Astro Bob: Cross your fingers for aurora Sunday night, April 23-24

A blast from sun may shake things up Sunday night!

Auroral arcs March 23, 2023
A powerful blast from the sun arrived at Earth around 12:30 p.m. CDT Sunday, April 23, that could spawn a nice show of northern lights across the northern states and possibly as far south as Illinois. I took this photo during the last big display on March 23-24, 2023.
Contributed / Bob King

Watch out! The sun's pitching protons at Earth again. A coronal mass ejection from a couple days ago arrived at the planet this afternoon and fired up a strong (G3) geomagnetic storm. Folks living in Russia and the Scandinavian countries undoubtedly saw a fine aurora blow up in the sky while it was still daylight here in the U.S.

Ovals April 23 2023.jpg
The peak of the storm was expected Sunday night (April 23), but the solar squall arrived early. No telling at this point what to expect for storm intensity on Sunday night, but aurora is expected to linger. These maps show the predicted extent of the aurora Sunday afternoon (left) compared to 7 p.m. CDT Sunday evening.
Contributed / NOAA

It's possible the storm, which had been predicted to peak between 10 p.m. and 1 a.m. CDT, April 23-24, may be subsiding. Or it may come around and give us another wallop. Either way, there's a good chance the observers in the northern U.S. and Canada will see the red and green dancers starting as soon as late twilight, around around 9:30 p.m. local time.

Aurora cloud bank
Looking like a massive cloud bank, the aurora gathers strength before exploding into multiple coronas and fast-dancing on March 23.
Contributed / Bob King

If it's clear, face north and look for a low arc or possibly rays in the lower half of the northern sky. I'll be checking back and posting updates. Although skies are predicted to be partly to mostly cloudy for the Duluth area, the forecast looks great for Crex Meadows , the Minong, Wisconsin, area, north-central and northeastern Wisconsin and parts of Michigan's Upper Peninsula, including Houghton-Hancock . The links will take you to a website that tracks clouds. The more dark blue squares you see between 21:00 (9 p.m.) and 3 a.m. the better!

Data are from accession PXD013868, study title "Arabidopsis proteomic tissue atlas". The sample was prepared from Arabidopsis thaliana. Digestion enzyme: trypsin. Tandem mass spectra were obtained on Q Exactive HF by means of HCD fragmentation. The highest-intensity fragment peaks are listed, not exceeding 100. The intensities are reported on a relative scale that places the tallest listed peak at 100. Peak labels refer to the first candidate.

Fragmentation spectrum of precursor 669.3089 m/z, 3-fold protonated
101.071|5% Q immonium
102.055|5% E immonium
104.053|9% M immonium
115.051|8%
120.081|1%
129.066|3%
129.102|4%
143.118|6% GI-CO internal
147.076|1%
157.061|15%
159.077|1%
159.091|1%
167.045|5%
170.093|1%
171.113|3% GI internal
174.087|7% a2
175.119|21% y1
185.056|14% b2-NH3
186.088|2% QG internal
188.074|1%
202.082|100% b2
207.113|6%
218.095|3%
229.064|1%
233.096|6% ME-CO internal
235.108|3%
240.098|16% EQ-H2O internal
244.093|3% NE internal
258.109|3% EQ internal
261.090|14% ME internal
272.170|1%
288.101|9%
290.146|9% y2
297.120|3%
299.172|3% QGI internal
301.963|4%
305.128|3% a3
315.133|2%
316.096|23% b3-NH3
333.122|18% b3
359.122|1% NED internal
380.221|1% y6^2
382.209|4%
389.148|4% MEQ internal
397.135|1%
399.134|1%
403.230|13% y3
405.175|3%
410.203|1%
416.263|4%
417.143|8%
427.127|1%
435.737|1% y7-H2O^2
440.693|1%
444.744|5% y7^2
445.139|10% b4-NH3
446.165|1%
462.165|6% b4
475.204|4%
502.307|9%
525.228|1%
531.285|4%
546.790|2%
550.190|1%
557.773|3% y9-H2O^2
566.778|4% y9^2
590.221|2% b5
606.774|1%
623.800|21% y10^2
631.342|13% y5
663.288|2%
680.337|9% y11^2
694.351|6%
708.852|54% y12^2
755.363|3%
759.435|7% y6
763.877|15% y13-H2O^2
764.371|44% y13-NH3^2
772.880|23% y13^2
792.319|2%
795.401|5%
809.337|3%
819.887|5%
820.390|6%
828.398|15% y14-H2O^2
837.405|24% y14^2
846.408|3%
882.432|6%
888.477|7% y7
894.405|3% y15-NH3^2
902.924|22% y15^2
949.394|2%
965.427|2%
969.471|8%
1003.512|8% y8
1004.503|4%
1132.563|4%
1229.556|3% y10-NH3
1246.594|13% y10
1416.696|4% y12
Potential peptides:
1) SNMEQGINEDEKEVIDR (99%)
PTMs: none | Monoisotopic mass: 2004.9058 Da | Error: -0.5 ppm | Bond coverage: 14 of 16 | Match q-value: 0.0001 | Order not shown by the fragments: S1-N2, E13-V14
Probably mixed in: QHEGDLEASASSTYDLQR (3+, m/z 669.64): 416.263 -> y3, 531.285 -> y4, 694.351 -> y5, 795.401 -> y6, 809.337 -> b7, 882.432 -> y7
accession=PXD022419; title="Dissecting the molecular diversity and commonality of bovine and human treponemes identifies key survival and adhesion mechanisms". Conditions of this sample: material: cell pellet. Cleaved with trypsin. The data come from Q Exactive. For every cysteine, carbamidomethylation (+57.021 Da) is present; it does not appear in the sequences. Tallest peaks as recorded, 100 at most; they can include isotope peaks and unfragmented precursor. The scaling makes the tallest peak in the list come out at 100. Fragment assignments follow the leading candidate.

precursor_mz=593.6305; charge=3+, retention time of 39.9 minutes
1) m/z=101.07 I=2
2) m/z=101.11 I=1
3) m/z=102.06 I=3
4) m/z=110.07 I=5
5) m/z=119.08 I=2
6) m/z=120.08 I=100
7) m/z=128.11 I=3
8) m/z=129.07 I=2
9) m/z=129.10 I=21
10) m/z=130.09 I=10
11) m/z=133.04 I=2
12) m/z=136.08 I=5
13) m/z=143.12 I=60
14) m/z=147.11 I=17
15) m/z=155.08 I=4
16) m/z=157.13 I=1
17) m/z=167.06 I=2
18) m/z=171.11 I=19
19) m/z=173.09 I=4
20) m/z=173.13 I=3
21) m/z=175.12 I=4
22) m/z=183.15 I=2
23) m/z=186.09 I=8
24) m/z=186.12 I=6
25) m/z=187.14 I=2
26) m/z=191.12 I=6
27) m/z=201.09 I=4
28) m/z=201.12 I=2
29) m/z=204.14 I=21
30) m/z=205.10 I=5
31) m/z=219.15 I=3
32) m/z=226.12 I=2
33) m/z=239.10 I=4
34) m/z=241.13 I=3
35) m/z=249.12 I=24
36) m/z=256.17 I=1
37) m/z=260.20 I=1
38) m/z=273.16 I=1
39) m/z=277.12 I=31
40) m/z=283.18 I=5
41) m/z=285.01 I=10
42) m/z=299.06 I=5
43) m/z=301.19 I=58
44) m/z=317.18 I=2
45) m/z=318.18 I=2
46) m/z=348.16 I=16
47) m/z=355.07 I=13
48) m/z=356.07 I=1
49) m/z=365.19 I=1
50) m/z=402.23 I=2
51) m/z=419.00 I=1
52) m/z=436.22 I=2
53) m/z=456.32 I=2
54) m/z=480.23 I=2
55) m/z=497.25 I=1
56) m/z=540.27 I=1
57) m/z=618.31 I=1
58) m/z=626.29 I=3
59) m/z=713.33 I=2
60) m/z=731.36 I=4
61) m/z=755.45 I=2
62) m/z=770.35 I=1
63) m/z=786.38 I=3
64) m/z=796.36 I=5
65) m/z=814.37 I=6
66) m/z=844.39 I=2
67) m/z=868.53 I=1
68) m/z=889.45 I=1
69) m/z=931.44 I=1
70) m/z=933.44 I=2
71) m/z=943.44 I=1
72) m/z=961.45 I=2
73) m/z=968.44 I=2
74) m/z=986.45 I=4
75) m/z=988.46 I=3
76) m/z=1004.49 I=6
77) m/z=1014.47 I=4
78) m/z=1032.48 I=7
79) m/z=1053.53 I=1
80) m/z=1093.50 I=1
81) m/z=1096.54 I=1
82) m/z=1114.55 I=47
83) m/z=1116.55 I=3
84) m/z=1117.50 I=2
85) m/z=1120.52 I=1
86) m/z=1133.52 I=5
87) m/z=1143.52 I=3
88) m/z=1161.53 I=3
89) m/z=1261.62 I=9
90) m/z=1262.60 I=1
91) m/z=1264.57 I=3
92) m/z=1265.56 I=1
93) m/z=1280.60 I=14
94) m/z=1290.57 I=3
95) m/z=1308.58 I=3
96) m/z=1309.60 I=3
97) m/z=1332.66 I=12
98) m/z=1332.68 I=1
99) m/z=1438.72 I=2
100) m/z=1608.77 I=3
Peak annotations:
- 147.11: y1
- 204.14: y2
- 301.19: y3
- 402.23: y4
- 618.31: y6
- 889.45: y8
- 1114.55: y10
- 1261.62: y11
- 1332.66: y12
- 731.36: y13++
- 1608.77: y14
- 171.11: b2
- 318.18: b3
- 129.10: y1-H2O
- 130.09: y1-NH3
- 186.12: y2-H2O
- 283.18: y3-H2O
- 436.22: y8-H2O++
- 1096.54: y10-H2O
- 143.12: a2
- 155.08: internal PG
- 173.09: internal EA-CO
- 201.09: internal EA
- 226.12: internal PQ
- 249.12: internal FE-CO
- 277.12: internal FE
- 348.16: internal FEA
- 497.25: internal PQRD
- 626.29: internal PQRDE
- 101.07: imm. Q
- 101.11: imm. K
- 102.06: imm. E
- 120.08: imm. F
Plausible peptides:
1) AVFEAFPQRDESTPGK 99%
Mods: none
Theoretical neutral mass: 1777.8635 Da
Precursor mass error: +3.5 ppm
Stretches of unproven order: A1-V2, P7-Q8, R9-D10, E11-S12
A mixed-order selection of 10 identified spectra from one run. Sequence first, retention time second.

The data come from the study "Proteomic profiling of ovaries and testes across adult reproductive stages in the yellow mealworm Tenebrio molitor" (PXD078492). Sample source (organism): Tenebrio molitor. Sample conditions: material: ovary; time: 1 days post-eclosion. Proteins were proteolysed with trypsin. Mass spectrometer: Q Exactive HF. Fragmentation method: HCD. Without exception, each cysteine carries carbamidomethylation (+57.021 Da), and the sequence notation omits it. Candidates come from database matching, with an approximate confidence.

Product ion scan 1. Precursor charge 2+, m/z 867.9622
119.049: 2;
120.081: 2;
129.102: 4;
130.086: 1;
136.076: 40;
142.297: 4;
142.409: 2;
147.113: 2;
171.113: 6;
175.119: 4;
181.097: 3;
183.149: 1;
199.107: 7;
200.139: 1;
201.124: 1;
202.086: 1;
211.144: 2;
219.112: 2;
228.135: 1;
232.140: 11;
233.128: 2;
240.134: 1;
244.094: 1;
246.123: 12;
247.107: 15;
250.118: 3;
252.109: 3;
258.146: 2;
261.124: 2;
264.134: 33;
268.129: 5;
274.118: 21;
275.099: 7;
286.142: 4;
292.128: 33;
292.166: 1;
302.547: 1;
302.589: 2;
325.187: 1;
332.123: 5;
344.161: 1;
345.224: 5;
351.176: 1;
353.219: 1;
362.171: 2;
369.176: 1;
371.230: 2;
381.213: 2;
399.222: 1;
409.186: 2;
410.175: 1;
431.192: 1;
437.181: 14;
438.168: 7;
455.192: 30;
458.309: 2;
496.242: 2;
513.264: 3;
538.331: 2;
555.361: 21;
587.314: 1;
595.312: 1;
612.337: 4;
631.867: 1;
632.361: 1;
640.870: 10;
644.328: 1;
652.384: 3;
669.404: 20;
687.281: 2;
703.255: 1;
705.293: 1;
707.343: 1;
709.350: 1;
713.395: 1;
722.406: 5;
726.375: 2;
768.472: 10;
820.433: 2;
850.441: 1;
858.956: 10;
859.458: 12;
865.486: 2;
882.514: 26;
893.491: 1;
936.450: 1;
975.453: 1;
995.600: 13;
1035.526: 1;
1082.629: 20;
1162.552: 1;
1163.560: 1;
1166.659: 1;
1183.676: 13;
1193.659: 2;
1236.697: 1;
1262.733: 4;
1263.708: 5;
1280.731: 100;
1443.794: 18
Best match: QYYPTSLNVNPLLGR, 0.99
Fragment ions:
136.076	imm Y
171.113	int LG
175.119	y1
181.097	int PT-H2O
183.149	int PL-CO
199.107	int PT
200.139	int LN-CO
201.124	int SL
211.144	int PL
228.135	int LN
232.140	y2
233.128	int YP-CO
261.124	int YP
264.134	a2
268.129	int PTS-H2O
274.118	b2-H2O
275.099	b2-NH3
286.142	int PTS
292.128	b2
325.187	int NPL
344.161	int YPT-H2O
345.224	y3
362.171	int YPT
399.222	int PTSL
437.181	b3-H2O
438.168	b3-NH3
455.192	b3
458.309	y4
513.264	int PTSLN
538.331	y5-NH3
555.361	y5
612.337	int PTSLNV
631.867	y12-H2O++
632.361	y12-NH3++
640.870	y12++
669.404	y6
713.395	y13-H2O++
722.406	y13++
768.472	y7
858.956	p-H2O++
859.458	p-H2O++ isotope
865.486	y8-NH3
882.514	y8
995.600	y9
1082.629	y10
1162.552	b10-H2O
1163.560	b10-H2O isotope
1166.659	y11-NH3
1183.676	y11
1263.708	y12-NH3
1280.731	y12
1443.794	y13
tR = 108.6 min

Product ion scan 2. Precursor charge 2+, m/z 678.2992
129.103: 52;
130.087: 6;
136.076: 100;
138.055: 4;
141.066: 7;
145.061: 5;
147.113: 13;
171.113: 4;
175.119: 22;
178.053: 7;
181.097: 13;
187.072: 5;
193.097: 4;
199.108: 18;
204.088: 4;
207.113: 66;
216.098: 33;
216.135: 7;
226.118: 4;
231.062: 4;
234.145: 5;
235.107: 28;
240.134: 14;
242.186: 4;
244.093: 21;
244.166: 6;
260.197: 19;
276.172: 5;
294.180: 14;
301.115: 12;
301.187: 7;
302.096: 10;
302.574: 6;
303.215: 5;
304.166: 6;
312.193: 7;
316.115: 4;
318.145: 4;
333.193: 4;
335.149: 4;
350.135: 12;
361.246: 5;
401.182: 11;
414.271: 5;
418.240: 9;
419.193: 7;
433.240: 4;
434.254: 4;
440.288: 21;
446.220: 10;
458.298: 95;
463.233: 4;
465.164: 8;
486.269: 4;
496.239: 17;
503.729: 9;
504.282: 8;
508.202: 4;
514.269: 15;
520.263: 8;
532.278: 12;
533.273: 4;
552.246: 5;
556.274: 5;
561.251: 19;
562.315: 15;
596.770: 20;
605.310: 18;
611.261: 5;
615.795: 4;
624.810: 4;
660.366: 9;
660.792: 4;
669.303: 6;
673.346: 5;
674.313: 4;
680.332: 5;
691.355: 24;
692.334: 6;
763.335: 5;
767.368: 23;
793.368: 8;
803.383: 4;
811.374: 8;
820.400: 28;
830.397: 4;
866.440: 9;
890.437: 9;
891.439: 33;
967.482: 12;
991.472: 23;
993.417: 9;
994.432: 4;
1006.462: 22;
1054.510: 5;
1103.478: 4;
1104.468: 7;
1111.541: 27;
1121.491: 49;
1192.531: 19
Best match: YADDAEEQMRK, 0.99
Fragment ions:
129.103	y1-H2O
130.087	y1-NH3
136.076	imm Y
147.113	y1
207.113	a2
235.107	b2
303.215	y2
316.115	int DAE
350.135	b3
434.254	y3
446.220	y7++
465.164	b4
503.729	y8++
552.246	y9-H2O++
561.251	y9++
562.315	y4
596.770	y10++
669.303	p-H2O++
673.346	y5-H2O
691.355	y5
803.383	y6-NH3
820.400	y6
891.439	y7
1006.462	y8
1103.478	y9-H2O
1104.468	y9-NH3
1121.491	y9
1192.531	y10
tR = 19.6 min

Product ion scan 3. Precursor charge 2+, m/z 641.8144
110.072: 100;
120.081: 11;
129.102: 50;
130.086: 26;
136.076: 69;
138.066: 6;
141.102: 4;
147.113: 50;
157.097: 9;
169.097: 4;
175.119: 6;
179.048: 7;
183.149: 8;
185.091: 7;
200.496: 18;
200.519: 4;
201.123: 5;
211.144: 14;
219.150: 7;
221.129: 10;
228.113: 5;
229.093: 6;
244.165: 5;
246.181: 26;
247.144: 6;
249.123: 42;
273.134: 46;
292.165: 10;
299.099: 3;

I just returned from north of Houghton (with a perfect forecast for Sunday night) to Duluth, which proves that nature loves to visit irony on hapless humans like myself. I'll probably travel south a bit into Wisconsin in hopes of finding a hole in the clouds.

Corona aurora
The March 23 corona aurora turned out splendidly using a handheld iPhone 13 which gave a 3-second exposure.
Contributed / Bob King

Remember that you can use any recent iteration of Android or iPhone to capture photos of the aurora even if you don't own a tripod or smartphone adapter. Aim your iPhone at the aurora while holding it as still as you can with two hands. When you tap the red "button," it will take a stabilized, 3-second exposure of the scene. Trust me, it works!


To get alerts when the aurora shows up in your neck of the woods, download Aurora Forecast & Alerts for iPhone ( Android ). Good luck!

"Astro" Bob King is a freelance writer and retired photographer for the Duluth News Tribune. You can reach him at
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